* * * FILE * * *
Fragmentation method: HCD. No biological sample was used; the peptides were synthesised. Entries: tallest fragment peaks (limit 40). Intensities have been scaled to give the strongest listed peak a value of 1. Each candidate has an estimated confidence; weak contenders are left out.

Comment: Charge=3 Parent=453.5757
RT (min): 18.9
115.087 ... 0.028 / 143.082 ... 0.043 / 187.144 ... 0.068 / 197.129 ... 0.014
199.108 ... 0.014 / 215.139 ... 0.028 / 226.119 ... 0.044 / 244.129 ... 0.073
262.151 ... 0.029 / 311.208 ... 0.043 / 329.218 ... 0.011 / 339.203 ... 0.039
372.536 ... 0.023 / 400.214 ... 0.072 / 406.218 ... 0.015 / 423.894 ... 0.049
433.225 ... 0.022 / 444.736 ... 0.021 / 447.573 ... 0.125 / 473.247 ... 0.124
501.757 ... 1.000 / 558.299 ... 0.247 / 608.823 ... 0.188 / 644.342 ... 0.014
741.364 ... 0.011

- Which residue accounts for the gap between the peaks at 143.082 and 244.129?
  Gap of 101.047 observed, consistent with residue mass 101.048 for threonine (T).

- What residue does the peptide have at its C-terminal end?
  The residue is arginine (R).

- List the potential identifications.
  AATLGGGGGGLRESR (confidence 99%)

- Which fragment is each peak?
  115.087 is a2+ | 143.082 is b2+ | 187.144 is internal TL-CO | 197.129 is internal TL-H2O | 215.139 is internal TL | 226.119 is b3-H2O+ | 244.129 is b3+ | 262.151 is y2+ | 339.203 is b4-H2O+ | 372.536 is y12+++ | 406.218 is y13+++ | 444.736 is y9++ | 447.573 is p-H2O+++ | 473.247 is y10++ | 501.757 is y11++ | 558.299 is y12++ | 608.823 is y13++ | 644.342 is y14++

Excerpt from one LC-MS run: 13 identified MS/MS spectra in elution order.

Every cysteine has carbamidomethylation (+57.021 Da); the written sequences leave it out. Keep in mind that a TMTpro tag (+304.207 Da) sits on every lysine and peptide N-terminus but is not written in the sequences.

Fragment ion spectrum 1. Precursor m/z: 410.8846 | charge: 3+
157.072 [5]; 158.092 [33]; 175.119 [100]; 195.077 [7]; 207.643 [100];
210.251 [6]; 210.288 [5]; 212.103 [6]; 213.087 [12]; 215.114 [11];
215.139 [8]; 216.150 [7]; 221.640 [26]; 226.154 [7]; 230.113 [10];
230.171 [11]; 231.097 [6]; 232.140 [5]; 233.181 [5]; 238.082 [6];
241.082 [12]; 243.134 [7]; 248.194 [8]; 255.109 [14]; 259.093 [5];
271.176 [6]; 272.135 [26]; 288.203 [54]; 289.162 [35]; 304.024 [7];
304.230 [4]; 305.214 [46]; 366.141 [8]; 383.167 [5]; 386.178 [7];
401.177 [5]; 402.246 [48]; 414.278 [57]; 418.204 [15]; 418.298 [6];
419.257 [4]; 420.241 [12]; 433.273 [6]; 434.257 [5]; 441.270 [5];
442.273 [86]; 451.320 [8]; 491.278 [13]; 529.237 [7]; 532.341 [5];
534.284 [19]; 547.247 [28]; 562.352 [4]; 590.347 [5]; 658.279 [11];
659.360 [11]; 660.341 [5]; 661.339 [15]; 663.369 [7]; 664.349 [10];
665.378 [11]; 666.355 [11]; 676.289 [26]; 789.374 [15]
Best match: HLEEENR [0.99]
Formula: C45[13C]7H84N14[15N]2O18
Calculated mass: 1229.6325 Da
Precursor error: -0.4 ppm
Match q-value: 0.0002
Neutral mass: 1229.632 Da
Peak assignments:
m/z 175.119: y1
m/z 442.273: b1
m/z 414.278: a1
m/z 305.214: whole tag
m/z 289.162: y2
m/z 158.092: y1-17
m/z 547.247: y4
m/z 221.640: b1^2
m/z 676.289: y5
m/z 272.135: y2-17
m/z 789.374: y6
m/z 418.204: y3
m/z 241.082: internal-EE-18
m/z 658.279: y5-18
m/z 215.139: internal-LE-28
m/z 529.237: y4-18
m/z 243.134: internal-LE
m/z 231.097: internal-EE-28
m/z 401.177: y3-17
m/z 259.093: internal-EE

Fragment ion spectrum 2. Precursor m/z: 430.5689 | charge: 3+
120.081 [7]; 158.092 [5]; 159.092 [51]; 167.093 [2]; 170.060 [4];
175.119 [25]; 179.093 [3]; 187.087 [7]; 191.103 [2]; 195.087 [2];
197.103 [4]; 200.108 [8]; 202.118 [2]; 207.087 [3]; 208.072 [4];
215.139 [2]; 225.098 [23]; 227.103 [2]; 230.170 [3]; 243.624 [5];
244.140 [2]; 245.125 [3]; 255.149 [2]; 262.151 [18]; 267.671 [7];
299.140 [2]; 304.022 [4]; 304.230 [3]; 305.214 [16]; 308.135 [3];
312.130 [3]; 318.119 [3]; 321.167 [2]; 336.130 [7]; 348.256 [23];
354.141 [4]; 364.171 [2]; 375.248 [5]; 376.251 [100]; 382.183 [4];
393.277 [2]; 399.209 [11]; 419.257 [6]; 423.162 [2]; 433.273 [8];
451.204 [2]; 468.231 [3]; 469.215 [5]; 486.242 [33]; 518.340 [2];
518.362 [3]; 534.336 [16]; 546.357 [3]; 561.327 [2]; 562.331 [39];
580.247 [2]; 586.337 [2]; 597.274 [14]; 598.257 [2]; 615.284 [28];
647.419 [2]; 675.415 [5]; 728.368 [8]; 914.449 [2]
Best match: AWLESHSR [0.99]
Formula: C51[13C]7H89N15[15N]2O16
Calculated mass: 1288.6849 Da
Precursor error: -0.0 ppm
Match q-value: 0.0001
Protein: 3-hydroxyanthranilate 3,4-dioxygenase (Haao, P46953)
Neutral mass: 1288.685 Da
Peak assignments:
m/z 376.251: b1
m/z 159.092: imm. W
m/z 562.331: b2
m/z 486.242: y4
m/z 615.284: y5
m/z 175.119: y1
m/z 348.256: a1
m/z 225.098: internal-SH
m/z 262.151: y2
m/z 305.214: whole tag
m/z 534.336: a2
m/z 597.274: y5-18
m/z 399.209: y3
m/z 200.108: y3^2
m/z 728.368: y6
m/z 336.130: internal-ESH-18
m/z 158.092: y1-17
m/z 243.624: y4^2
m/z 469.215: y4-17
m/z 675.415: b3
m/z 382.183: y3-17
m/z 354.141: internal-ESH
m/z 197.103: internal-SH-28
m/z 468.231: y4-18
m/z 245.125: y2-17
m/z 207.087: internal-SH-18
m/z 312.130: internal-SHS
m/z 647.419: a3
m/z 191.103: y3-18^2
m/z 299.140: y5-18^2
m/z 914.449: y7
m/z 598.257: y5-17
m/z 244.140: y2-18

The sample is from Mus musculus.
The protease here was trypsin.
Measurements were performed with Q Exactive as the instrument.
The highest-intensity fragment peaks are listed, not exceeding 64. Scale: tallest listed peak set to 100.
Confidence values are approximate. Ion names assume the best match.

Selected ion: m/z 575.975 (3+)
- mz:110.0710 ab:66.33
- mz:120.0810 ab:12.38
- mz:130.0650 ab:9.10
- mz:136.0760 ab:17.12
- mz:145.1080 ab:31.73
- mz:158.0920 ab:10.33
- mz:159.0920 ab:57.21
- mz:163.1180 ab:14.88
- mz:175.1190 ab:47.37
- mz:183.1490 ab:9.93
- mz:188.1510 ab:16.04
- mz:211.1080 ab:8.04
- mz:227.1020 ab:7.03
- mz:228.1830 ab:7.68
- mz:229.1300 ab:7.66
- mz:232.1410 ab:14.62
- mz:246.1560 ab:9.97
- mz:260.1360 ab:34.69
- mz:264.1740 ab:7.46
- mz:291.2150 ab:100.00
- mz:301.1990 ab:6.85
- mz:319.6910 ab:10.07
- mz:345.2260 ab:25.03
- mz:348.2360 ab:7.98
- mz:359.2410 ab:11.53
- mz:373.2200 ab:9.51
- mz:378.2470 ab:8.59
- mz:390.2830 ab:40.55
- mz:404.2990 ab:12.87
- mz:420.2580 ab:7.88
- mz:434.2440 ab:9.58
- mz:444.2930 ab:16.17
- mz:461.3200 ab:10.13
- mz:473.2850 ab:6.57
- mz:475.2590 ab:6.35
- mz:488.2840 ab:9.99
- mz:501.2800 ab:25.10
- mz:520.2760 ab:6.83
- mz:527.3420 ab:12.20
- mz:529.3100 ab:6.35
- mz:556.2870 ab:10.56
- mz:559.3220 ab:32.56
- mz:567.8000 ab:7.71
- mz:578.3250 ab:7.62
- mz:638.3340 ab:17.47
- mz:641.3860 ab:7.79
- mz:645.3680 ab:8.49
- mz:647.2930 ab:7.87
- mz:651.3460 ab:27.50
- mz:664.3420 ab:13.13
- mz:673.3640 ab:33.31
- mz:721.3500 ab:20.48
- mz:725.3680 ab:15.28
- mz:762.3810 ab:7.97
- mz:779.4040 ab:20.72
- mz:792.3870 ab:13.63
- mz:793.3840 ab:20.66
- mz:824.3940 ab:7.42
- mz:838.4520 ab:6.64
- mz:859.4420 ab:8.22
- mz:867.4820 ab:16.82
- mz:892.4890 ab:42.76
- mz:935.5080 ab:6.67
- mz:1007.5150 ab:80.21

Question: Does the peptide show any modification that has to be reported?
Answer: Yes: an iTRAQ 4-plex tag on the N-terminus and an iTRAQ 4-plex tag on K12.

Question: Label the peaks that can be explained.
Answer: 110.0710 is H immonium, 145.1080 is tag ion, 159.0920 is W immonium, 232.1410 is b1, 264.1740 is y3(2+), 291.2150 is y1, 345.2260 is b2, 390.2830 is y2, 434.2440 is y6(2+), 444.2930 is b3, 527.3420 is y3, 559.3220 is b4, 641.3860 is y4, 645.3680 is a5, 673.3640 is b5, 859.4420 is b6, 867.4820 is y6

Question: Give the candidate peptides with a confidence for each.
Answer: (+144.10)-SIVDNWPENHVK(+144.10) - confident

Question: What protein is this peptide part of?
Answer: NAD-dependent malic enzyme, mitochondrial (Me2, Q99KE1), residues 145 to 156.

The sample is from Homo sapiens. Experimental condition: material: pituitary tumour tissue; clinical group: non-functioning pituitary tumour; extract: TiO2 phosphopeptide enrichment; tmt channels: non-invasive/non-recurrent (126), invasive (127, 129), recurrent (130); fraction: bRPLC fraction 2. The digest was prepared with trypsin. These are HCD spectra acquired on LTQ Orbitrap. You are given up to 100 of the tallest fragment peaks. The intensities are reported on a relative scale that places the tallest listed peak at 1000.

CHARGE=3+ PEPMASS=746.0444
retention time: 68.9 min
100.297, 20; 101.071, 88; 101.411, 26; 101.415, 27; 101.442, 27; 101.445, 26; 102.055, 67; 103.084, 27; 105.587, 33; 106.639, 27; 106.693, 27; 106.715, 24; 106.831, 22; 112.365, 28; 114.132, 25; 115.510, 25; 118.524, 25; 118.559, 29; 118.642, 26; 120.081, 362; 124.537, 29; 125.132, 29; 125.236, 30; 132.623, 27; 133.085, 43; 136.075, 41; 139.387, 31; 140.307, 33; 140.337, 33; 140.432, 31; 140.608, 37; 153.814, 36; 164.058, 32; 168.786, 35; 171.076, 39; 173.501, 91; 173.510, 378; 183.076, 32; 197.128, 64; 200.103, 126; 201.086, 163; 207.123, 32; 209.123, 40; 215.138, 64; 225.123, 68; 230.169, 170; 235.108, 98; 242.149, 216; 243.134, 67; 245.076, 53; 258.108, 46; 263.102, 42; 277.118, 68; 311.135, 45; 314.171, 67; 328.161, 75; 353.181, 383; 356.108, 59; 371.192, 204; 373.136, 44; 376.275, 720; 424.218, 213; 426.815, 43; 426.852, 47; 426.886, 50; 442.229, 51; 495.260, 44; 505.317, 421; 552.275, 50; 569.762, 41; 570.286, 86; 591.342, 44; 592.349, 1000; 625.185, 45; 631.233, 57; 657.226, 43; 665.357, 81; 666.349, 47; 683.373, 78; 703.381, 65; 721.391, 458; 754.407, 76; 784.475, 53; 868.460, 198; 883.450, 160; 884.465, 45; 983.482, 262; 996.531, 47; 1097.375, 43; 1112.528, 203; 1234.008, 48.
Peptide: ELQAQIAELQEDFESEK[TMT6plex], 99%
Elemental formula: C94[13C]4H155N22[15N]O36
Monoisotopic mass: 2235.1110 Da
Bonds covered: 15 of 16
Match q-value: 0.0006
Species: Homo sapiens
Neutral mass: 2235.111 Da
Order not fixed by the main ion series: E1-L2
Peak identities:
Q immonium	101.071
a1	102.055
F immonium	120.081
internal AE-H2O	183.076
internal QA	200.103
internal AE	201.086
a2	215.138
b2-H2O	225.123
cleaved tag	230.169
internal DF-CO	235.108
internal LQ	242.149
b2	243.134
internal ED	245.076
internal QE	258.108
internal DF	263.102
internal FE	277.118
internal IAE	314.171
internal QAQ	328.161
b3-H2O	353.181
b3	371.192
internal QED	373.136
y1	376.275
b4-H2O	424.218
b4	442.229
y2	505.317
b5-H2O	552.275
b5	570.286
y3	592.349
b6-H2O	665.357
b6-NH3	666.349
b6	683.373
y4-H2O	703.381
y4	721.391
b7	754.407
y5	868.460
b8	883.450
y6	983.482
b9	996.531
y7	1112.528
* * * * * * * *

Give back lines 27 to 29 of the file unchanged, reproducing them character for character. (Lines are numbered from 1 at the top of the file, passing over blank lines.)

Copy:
271.176 [6]; 272.135 [26]; 288.203 [54]; 289.162 [35]; 304.024 [7];
304.230 [4]; 305.214 [46]; 366.141 [8]; 383.167 [5]; 386.178 [7];
401.177 [5]; 402.246 [48]; 414.278 [57]; 418.204 [15]; 418.298 [6];